Murphy & McGonigle partner Timothy Peterson comments in CoinDesk on trends in the ICO regulatory and enforcement environment.
For the sixth year in a row, U.S. News & World Report and Best Lawyers selected Murphy & McGonigle as a National Tier 1 Law Firm. This year, we were honored in Securities Regulation, Securities Litigation, and Corporate Law. Only 25 firms received National Tier 1 recognition in all three areas. We are the youngest and smallest firm among those 25 listed, by far.
A slew of articles has appeared recently about the growing use of artificial intelligence (“AI”) and neural networks for securities trading. Most of these articles conflate basic algorithm refinement with deep learning and neural networks. As I noted in an article I wrote last December, I am confident that some forms of deep learning are being used by a few hedge funds and proprietary traders, and that such use will grow quickly over time. The notion, however, that it is taking hold on a widespread basis seems grounded on a misunderstanding of the nature of deep learning.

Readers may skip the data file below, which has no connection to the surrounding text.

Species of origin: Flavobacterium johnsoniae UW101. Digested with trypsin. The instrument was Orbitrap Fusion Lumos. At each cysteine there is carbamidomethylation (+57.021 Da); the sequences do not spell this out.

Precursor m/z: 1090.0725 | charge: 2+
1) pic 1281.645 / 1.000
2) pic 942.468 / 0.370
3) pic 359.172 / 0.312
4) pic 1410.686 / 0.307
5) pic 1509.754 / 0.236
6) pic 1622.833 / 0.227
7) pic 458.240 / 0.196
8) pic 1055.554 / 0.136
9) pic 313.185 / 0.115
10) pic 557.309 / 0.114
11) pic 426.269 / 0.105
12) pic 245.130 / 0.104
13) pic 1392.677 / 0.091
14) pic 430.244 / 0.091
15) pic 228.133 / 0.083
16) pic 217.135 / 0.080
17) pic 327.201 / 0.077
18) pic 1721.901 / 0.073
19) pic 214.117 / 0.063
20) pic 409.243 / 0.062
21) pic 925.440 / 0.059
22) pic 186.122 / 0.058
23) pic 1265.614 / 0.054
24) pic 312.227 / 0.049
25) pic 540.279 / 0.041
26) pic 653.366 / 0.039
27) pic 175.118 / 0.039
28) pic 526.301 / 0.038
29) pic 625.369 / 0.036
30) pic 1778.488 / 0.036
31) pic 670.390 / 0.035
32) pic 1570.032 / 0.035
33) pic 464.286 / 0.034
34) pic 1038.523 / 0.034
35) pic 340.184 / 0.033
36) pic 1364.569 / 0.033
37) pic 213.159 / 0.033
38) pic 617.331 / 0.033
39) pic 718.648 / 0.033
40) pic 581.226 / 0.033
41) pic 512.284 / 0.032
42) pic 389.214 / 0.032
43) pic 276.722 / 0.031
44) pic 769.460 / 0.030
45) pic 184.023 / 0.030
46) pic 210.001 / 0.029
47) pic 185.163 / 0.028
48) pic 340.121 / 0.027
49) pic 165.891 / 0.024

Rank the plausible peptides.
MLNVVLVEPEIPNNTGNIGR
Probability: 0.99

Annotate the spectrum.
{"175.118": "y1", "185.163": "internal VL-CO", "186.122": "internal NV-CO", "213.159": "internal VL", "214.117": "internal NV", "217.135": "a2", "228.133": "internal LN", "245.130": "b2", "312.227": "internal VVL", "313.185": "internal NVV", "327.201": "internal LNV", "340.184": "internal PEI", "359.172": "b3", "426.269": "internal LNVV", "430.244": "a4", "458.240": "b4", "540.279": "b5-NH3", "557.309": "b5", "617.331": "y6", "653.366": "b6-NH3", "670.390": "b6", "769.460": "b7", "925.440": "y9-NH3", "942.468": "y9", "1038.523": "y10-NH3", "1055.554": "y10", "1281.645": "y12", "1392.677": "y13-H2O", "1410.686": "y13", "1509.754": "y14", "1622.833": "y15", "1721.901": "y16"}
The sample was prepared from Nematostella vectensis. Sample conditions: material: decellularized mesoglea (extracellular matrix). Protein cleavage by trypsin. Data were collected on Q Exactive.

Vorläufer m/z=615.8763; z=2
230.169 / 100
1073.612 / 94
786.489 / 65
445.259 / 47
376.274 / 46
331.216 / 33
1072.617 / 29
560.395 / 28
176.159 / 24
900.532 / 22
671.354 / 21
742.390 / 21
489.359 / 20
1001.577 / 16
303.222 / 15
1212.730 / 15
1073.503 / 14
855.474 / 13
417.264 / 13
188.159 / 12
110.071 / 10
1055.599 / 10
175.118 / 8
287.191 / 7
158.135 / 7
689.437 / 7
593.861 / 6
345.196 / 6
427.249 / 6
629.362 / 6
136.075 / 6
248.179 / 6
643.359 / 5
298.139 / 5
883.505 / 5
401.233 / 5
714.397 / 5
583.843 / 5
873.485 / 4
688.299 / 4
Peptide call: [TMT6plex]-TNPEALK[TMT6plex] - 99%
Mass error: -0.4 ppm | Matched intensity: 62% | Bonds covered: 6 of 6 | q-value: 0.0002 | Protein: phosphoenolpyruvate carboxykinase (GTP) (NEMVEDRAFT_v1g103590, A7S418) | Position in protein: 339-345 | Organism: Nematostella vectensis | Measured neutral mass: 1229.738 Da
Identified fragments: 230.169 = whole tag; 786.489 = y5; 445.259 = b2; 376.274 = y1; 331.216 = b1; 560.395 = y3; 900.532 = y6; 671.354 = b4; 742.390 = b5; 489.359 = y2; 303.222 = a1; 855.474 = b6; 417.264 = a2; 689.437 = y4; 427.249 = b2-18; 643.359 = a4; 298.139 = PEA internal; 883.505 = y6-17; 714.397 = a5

Murphy & McGonigle partner Timothy Peterson comments in CoinDesk on a class action securities lawsuit following an ICO. The lawsuit alleges cryptocurrency failed to register as a security.
Deep learning is another technological advance that has important implications for securities regulation. In simple terms, deep learning is a form of machine learning that involves learning data representations and patterns using simulated neural networks. Deep learning requires access to a very large amount of data and immense computing power. I expect deep learning to be used by certain sophisticated traders, such as hedge funds and proprietary trading firms.
Two developments in technology, blockchain and deep learning, have implications for securities trading regulation. The two technologies are different in scope and purpose and will raise different issues for securities regulators. Both demonstrate how technological advances in the trading area can outpace current rules and regulations and cause regulators to rethink how to handle so-called “disruptive” technologies without impeding new structures and ideas.